Mink: Tavon Young is a great selection. He's expected to be back on the field after a neck injury that eventually resulted in surgery and ended his season before it got off the ground. But Ravens reporters at practice last summer saw a dominant cornerback who hardly allowed any completions his way.
If Tavon can stay healthy, he is one of the top nickel corners in the game. He's physical, sticky, smart, an excellent blitzer, and a playmaker. He earned the name the "Scoop and Score King" in 2018 after he recovered three fumbles and returned two for touchdowns (and also had one interception). Young will make some splash plays in 2020, especially if Defensive Coordinator Wink Martindale keeps blitzing so much.
There's a reason the Ravens signed Young to a three-year extension worth a reported $25.8 million last offseason. They envision him as a key piece of their secondary, and I expect Young to be right back in what's essentially a starting spot alongside Pro Bowlers Marlon Humphrey and Marcus Peters. Those guys got the accolades last season, but if Young can stay healthy, people may be talking about his return as the final piece that made the Ravens' already loaded secondary complete.
Two other players I'll mention so I'm not just stealing your answer is safety Chuck Clark and wide receiver Miles Boykin. Clark was fantastic last season, but I think he could become a "star" by making some more big plays – something we didn't see a lot of last year. Clark has always had a nose for the football, and now he'll be a starter from the jump. Boykin will certainly have a chance to do a lot of damage if he earns a starting wide receiver role, which I expect he will.
Downing: Keeping a fourth running back will make the path to the 53-man roster a bit more challenging for players on the bubble. It's also worth mentioning that the Ravens really have a fifth "running back" with Patrick Ricard at fullback, which plenty of teams don't carry. I'll point to two positions that could be impacted by this extra running back: quarterback and wide receiver. The Ravens kept three quarterbacks on the active roster last year – Lamar Jackson, Robert Griffin III and Trace McSorley – and it was one of the few times they've done that under Head Coach John Harbaugh. Jackson stayed healthy all season, so will the Ravens feel the need to keep three quarterbacks again? They may make the decision to keep only one backup this year.
At wide receiver, a standard number to keep is six. The receiving corps is mostly set with Hollywood Brown, Willie Snead, Miles Boykin and the rookies Devin Duvernay and James Proche. The Ravens may opt to only keep those five receivers on the 53-man roster. Veteran Chris Moore, who was re-signed this offseason, could also make the team based on his special-teams ability, but that extra spot may need to go to the extra running back if the Ravens decide to keep three quarterbacks again.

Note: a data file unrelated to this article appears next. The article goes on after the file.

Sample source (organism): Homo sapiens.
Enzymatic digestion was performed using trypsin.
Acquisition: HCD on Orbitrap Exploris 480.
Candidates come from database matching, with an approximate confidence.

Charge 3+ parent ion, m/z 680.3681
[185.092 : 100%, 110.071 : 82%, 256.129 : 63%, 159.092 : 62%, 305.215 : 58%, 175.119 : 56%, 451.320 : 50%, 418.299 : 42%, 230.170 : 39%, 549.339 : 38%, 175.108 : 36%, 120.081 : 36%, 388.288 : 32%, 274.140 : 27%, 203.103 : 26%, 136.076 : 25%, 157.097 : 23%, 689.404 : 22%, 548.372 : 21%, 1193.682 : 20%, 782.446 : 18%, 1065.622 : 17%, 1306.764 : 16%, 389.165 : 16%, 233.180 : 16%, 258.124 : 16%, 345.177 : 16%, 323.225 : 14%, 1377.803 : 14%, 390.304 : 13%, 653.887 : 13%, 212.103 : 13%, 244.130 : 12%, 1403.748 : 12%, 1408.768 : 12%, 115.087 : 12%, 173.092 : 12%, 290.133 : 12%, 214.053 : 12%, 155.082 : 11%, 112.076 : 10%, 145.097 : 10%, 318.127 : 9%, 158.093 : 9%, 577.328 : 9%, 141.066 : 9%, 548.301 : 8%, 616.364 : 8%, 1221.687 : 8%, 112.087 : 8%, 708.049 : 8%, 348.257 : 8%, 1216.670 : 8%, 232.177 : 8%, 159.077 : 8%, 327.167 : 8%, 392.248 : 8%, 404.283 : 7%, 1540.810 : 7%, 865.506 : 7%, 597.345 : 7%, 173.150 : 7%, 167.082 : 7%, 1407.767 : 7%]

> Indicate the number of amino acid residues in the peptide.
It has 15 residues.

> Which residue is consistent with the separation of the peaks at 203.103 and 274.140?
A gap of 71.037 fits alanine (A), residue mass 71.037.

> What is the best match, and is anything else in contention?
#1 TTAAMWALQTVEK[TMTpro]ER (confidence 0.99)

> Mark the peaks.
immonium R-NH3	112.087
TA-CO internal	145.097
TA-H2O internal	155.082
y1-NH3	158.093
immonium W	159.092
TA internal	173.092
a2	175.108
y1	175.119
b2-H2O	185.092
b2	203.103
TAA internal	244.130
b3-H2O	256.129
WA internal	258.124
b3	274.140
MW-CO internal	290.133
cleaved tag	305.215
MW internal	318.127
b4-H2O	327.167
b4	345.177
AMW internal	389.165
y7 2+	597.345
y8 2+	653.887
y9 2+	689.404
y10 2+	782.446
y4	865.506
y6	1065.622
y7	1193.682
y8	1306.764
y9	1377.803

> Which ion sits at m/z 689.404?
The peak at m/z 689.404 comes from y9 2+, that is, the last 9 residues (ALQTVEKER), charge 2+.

Mink: Since when did the Ravens carry two fullbacks? Are we counting undrafted rookie Bronson Rechsteiner? As far as who the third tight end will be this season following the Hayden Hurst trade, I fully expect either Jacob Breeland or Eli Wolf to make the team. The Ravens were very excited to get the pair of undrafted tight ends and Head Coach John Harbaugh flat-out said he expects one, or maybe even both, to be on the 53-man roster. Harbaugh compared Wolf to Hurst and said Breeland is like a mixture of Hurst and Mark Andrews.
Downing: That sure would be sweet, but I'd say it's unlikely for both Harbaugh and Jackson to bring home those awards again this year. And that's really by no fault of their own. The Coach of the Year award often goes to the coach who turns the team around most significantly from the previous season. It's not necessarily that often that it goes to the coach of the team with the best record. Just look at Patriots Head Coach Bill Belichick, who has won six Super Bowls but only three Coach of the Year awards. The Ravens could win 14 games again this year but that doesn't mean Harbaugh would win Coach of the Year.
As far as the MVP, Jackson still has a good shot at that award. As of right now, Patrick Mahomes is the favorite, but Jackson has the second-best odds. If the Ravens put together a regular season anywhere close to what they did last season, then Jackson will likely be right in the middle of the MVP conversation again.
Mink: Interesting question. Every offseason always feels like the most important for some reason or another. Last offseason, we were all saying it would be massive to see how Lamar Jackson progressed as a passer (that turned out pretty well). I can see the argument that this is the most important because the Ravens are obviously a Super Bowl contender and it's a very strange offseason given COVID-19 and the massive social justice discussions going on around the country and in the NFL. There's a lot to deal with. Under Harbaugh, who as we mentioned above is the reigning NFL Coach of the Year, I expect the Ravens come out ahead of their peers when it comes to preparation this offseason.